Friday, August 17, 2012

American Graffiti

American Graffiti; tragicomedy, USA, 1973; D: George Lucas, S: Richard Dreyfuss, Charles Martin Smith, Paul Le Mat, Ron Howard, Candy Clark, Cindy Williams, Mackenzie Phillips, Harrison Ford

One night in California, '62. Four stories revolving around teenagers: Curt is wondering if he should accept a scholarship which would bring him to a college far away from his friends and family. He is also fascinated by a beautiful woman he saw in a car and tours the streets hoping to find her this last night before departure, but just stumbles upon a gang and meets a DJ called Wolfman...Steve and his girlfriend Lauren have a harsh argument...Steve borrows his car to the unpopular Terry, nicknamed "Toad", who is overwhelmed when an attractive blond, Debbie, accepts to have a ride with him...Driving in a yellow car, Milner ends up with the childish, but charming Carol. After a race which ends in a destroyed car, the friends say goodbye to Curt.

Nominated for five Oscars (including best picture and director), winner of a Golden Globe (best motion picture - musical or comedy) and a New York Film Critics Circle Award (best screenplay), "American Graffiti" is one of the better examples of gentle-nostalgic teenage comedies with a realistic anchor to their misadventures and still seems as fresh as during its original release. However, the movie is by far not perfect: out of the four stories set during one last night before the friends will separate, one is entirely uninteresting (involving Steve (Ron Howard) and his relationship with Lauren) and one is good mostly thanks to the moving performance by Richard Dreyfuss (as Curt, who is about to leave the town for college), but de-tours to an unnecessary subplot involving a gang called "Pharaohs".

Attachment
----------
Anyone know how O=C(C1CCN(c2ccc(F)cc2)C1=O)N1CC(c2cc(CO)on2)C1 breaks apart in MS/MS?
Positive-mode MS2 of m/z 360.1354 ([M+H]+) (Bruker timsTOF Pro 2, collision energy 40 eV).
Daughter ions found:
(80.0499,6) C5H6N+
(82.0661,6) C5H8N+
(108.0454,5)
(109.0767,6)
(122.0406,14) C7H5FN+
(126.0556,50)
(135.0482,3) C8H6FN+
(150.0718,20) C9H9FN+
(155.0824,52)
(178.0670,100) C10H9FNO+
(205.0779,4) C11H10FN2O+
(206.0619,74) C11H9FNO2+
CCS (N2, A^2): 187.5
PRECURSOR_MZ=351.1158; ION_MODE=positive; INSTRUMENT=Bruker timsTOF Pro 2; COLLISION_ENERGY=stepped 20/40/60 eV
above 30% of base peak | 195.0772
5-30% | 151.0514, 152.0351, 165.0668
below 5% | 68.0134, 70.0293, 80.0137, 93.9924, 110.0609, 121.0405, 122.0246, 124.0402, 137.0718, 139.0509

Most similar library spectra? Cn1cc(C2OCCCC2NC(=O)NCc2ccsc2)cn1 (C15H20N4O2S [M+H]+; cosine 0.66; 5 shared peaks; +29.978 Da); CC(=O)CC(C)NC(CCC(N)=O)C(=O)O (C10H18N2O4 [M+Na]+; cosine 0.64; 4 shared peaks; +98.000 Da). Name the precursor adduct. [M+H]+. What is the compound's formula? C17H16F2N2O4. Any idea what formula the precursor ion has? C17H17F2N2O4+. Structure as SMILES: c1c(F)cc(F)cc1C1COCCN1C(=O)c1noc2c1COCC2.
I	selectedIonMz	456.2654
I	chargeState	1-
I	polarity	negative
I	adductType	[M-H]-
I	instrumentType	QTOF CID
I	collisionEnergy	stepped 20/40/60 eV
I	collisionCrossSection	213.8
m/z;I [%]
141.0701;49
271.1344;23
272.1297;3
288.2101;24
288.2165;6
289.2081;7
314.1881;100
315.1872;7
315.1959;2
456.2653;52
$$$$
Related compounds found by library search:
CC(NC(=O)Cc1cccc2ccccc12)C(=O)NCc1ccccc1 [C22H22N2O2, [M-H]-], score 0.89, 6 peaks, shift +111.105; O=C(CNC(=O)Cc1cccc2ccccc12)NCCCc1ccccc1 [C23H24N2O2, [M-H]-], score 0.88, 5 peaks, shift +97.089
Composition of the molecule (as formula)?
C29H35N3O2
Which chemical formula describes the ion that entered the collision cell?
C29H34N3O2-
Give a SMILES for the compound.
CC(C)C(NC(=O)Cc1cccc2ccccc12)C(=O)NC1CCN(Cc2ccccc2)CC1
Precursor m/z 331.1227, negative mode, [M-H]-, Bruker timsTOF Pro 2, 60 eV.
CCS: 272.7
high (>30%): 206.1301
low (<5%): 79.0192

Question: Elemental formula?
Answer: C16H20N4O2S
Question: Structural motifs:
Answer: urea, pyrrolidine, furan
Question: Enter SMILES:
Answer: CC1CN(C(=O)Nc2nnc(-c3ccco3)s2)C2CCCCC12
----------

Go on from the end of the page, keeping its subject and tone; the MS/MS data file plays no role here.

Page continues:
The movie gains the biggest impression from the two other excellent stories that show a fine sense for slice-of-life. The one involving Milner, stuck with a childish teenage girl, Carol who pretends to be an adult, has incredible charm and wacky jokes (a random cars drives next to his and one girl in it gives him the "prize" for it, throwing a water balloon that splashes right into Carol's face; Harrison Ford's character humorously addressing Milner's "urine colored" car, saying how he feels "embarrassed just by driving near him") whereas the fourth one is a blast, showing a "nerdy", hapless Terry who cannot believe his luck when he brings the attractive blond Debbie for a ride. If she were just a stereotypical girl in search for a 'sugar daddy', she wouldn't have been so special, but the fact that she in the end admits that she liked spending the night with him, despite an unfavorable conclusion, makes Candy Clark's performance one of the few examples of an attractive woman having a crush on a "nerd", for which she was rightfully nominated for an Oscar as best supporting actress. Despite omissions, it seems as if George Lucas had a much better sense for true characters and emotions in realistic than in SF stories.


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